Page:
The King Laboratory
of Theoretical Ecology & Evolution
at the University of Michigan

Impact of targeted tuberculosis vaccination among mining population in South Africa: a model-based study

S. Shrestha, V. Chihota, R. G. White, A. D. Grant, G. J. Churchyard, and D. W. Dowdy
American Journal of Epidemiology 2017.

Optimizing the use of new tools, such as vaccines, may play a crucial role in reaching global targets for tuberculosis (TB) control. Some of the most promising candidate vaccines target adults. However, high-coverage mass vaccinations may be logistically more challenging for adults than for children. Vaccine delivery strategies targeting high-risk groups or settings might yield proportionally greater impact than strategies that target the general population. We developed an individual-based TB transmission model representing a hypothetical population consisting of South African gold miners and the associated labor-sending communities. We simulated implementation of a post-infection adult vaccine with 60% efficacy and mean 10-year duration of effect, and compared the impact of a mine-targeted vaccination strategy, where miners were vaccinated while in the mines, against a community-targeted strategy, where random individuals within the labor-sending communities were vaccinated. Mine-targeted vaccination averted an estimated 0.37 TB cases per vaccine dose, versus 0.25 for community-targeted vaccination, for a relative efficacy of 1.46 (95% range: 1.13-1.91). The added benefit of mine-targeted vaccination primarily reflected the disproportionate demographic burden of TB among adult males as a whole. As novel vaccines for TB are developed, venue-based vaccine delivery targeting high-risk demographic groups may improve both feasibility and transmission impact.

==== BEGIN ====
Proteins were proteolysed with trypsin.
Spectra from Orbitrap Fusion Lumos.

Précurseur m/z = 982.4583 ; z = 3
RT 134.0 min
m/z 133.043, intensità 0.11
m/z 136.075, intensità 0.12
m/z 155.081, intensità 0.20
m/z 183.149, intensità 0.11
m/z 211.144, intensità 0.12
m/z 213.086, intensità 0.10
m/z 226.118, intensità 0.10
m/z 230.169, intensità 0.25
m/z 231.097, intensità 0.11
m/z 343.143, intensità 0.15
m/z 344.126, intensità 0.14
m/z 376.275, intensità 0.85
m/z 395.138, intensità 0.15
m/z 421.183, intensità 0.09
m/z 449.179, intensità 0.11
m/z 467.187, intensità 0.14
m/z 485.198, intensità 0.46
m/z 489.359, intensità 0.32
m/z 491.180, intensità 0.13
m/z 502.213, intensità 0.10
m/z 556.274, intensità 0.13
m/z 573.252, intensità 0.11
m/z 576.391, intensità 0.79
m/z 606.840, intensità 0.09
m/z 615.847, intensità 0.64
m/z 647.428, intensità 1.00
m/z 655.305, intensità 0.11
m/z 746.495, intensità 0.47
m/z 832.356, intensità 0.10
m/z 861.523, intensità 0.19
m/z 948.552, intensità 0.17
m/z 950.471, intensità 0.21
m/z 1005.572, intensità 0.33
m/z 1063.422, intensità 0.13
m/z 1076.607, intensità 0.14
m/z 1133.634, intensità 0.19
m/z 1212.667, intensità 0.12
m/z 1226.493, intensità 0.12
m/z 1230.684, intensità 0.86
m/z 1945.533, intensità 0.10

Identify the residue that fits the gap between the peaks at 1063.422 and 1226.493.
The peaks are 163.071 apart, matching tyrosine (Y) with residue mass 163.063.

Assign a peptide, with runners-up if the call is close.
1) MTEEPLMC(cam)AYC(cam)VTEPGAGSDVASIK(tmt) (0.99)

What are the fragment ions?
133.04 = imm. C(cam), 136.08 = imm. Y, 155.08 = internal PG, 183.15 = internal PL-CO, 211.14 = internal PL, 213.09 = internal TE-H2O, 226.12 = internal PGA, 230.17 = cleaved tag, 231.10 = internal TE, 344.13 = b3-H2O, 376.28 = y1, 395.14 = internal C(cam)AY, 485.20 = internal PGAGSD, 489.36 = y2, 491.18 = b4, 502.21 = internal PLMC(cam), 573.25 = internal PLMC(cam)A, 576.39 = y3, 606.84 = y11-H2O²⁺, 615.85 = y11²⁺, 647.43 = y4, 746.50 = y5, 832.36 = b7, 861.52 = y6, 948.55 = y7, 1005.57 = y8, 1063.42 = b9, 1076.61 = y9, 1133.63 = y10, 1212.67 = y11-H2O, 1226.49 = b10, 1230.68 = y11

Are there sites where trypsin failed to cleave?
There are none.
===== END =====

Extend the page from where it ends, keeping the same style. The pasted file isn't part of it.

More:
The official version of the paper is here.  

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